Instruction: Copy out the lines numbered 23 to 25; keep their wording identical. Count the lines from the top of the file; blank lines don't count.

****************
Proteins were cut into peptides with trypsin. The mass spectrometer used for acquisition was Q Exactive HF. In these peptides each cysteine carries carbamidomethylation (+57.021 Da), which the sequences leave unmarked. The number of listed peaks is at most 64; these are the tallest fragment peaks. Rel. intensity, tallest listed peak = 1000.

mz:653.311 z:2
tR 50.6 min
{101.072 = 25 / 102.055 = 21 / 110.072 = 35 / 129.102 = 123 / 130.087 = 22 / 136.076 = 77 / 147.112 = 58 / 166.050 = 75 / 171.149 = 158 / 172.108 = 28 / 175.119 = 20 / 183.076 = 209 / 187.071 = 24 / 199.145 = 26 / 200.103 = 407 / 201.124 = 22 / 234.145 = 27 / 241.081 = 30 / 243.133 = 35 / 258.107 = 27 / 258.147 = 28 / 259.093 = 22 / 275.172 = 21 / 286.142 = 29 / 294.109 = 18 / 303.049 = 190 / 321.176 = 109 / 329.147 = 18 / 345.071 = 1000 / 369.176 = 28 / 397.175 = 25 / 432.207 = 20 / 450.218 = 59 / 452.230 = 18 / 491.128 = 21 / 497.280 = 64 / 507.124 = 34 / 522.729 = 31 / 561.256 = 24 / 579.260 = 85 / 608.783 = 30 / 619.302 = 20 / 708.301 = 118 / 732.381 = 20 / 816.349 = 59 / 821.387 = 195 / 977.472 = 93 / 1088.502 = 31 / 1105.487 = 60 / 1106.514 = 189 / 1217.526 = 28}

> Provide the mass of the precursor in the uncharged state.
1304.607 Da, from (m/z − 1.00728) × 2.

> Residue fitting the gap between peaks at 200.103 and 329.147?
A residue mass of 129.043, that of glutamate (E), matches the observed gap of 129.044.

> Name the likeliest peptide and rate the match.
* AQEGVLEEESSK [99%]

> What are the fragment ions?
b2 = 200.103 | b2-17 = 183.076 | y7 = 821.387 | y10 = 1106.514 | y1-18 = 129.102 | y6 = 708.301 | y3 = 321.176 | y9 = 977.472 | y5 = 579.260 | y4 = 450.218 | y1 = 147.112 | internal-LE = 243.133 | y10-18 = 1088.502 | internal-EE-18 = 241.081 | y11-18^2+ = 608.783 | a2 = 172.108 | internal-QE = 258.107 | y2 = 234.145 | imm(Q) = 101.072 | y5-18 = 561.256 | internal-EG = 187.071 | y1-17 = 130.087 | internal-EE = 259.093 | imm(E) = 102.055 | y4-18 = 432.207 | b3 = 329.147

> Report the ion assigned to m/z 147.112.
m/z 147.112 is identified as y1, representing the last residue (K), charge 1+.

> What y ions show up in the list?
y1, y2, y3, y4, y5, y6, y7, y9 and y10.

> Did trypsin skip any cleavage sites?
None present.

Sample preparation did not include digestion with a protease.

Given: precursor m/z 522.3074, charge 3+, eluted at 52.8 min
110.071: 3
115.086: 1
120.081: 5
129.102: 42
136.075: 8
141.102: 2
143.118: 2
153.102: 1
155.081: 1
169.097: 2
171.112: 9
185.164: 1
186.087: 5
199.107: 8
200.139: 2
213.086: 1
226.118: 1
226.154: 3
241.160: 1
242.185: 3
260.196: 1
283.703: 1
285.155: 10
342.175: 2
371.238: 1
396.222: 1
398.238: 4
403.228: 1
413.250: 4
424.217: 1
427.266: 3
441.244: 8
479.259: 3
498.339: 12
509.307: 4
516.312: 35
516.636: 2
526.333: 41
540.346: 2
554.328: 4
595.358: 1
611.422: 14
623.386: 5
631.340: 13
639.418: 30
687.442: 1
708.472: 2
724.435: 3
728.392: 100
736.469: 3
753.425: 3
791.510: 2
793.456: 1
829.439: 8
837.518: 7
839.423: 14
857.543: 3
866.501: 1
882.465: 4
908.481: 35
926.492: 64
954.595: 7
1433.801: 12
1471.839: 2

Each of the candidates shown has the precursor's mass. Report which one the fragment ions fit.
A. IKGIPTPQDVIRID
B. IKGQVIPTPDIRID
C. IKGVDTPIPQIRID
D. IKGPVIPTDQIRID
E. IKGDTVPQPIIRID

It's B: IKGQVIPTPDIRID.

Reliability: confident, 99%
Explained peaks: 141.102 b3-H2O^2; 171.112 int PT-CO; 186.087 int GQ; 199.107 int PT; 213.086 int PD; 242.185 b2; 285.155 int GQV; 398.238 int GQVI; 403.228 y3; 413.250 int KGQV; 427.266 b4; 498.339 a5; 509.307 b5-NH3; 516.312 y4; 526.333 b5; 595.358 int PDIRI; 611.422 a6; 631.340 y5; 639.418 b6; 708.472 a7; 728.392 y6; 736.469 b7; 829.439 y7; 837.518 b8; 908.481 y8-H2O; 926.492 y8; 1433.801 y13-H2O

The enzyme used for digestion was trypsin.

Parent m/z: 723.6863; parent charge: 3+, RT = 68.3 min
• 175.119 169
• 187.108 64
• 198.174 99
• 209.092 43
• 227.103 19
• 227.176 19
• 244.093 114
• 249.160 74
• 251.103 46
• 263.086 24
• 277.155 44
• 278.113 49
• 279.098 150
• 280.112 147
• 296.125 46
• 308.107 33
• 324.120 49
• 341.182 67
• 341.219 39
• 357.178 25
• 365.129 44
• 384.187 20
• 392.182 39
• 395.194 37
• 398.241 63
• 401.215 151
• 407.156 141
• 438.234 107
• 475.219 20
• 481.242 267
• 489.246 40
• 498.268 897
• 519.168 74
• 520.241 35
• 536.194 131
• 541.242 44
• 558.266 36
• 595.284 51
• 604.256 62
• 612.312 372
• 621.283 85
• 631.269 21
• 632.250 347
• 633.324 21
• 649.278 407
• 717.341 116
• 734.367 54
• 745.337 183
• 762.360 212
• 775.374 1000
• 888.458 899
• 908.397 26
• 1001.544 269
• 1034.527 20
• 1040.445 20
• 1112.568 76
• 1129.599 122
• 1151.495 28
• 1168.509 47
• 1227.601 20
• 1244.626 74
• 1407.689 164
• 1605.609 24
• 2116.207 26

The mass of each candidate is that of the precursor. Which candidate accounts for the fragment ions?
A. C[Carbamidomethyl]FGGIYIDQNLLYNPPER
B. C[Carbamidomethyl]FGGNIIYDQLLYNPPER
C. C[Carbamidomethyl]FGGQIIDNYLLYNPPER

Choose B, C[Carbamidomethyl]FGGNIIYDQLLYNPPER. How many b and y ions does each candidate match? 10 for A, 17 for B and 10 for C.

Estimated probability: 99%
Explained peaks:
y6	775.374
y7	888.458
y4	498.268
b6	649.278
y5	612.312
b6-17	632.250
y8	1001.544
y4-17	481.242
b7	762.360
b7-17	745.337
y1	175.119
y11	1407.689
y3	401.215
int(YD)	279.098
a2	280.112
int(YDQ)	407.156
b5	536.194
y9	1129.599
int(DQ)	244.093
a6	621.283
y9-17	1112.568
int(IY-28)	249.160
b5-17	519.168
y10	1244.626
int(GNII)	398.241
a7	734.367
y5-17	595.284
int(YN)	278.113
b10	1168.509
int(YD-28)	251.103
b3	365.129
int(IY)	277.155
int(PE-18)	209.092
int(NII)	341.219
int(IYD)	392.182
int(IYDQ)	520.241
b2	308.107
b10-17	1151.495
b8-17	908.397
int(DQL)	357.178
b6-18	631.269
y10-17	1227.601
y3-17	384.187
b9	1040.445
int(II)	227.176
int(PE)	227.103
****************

120.081: 5
129.102: 42
136.075: 8